"We want to take this (to schools)," Gonzalez said. "It's real. ... We want to bring it out to the market and make it a reality for schools."

Comments

2 people like this
Posted by Resident
a resident of Another Palo Alto neighborhood
on Nov 21, 2014 at 8:11 am

We still don't know what worked in our emergency preparedness when the Challenger School had an incident a few weeks ago. Surely even a mistake can be a useful tool in assessing the readiness of our police and local schools?

The biggest problem we know about is that there was no way to control regular traffic from just getting in the way. Have any changes in procedures been made by PAPD as a result?

Or are we still not allowed to know anything about this event?


8 people like this
Posted by Anonymous
a resident of Another Palo Alto neighborhood
on Nov 21, 2014 at 9:16 am

91 School Shooting since Sandy Hook. Schools have to prepare because it's not if, but when. Our system of government has failed to keep our schools safe.


12 people like this
Posted by Resident and Parent
a resident of Mountain View
on Nov 21, 2014 at 10:00 am

This system is exactly what we need to see in our schools from elementary up to college level. In the recent Florida State incident, the shooter was caught in the library. In an incident like that with people in the library, there is no telling what damage an attacker can do. A system like the Safeguard Notifier would actually keep the attacker out of rooms and out in the open where police can pin them down. I don't understand why no one is investing in this company. It's a no-brainer


2 people like this
Posted by Wondering?
a resident of Another Palo Alto neighborhood
on Nov 21, 2014 at 12:15 pm

This system, as described above, is incredibly complicated, dependent on grid power, or a significant battery for power, and would require constant testing to insure that it would be functional all of the time.

Also missing from the article would be the per unit cost, the cost of centralized equipment, and any yearly update costs. (Even though some of these costs might be unknown at the moment--there is no reason not to make an estimate.)

With schools now virtually all using the wireline/wireless Internet, and in-class telephones/cell phones pretty ubiquitous--got to wonder if there isn't a simpler system that could be devised?


15 people like this
Posted by a grandmothers
a resident of Greenmeadow
on Nov 21, 2014 at 12:24 pm

Those who attack schools, know the schedule and have studied their plan of attack. Our district current plan, to turn lights off and pretend that no one is home, will not work.

With today's advanced technology we need more, we need to safeguard our schools, a green paper and a peace of tape will not do. It is our duty and schools duty to help along Safeguard Notifier to make schools safer for our children. Let us make it happen.

I will do my part, I have 4 grandchildren in the district.


1 person likes this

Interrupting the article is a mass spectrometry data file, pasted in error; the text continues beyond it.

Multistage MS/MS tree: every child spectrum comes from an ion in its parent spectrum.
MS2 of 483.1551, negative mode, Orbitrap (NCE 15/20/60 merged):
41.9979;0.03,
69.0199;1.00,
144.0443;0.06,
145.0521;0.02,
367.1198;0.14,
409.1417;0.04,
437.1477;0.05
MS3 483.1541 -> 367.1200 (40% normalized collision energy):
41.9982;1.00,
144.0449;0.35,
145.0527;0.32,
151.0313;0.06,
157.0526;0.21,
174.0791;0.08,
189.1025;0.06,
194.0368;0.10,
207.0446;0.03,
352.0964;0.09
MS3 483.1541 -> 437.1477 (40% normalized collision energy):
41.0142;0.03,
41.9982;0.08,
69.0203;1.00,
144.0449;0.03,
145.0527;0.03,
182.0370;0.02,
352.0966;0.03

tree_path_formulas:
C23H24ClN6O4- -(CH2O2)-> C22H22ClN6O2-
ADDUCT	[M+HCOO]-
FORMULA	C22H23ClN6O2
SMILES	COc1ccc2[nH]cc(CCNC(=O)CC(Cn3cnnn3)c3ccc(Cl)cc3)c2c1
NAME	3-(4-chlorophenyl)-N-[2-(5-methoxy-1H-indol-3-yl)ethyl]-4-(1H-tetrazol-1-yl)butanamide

Posted by Safety Parent
a resident of Old Palo Alto
on Nov 21, 2014 at 1:50 pm

Technology is a double edged sword when it comes to security.

For example, people might think it would be a good idea to have cameras on campus so the main office could easily monitor any security issues.

However, if the intruder makes it into the office and uses the system- they can now survey the entire school and know when, where and how the first responders are closing in.

I'm just happy this starts a long overdue conversation about how well thought out our current plans are...


13 people like this
Posted by A Matter of Time
a resident of Embarcadero Oaks/Leland
on Nov 21, 2014 at 8:33 pm

I suspect it is merely a matter of time before we have a school shooter on one of the PAUSD campuses. Especially in light of all the unresolved bullying that goes on in the middle schools and high schools. As in the Columbine shootings, for example, in which two long-bullied kids vowed to " get even" for years of peer abuse.


13 people like this
Posted by Interested Parent
a resident of Another Palo Alto neighborhood
on Nov 21, 2014 at 9:30 pm

Safeguard has a unique approach. As a parent of school aged children, I think it's nice to hear about someone "thinking outside the box" on this issue.

With all the options the system seems to provide, it would make sense for all schools to at least automate the color coded card procedure. It's simply taking an old procedure and making it better.

ANY use of technology can be a double edged sword, but its also important to note that no safety plan is full proof. Even the most guarded facilities in America have proven to be vulnerable.

The world of technology isn't slowing down and it's expanding into every field imaginable. Why not school safety?


2 people like this
Posted by Resident
a resident of Another Palo Alto neighborhood
on Nov 21, 2014 at 9:38 pm

I think there is a very poor safety plan at our schools, although I could be wrong.

The reason I am saying this is because whatever plans are there are a big secret. There are obviously some good reasons for keeping a lot of this secret, but there are some things that parents should be aware of and this just isn't the case.

They have various drills in school, but these are all done in class time. What would happen if there was an emergency 15 minutes before or after class, or in a passing period, or brunch, or lunch? Do the schools know what would happen then? Do the students?

There is no way of preventing students from turning up at school with a 15 minute warning. Text alerts to all staff, parents and students are not available. The schools answer is to check emails or Infinite Campus is not practical in an emergency. We need to have text alerts and these need to be emergency only and not for non emergencies because once that starts happening they will be ignored.

Our schools cannot be put on emergency lockdown efficiently as there are too many entrances and there are no gates that can be shut. Likewise, there is no way of knowing exactly who is on campus at any one time due to the open campus policy and although we don't want to necessarily end this policy, we do need to have some technological method of accounting for all students at any one time. I should think that some type of technology could be used for immediate check in for all students in an emergency could be invoked.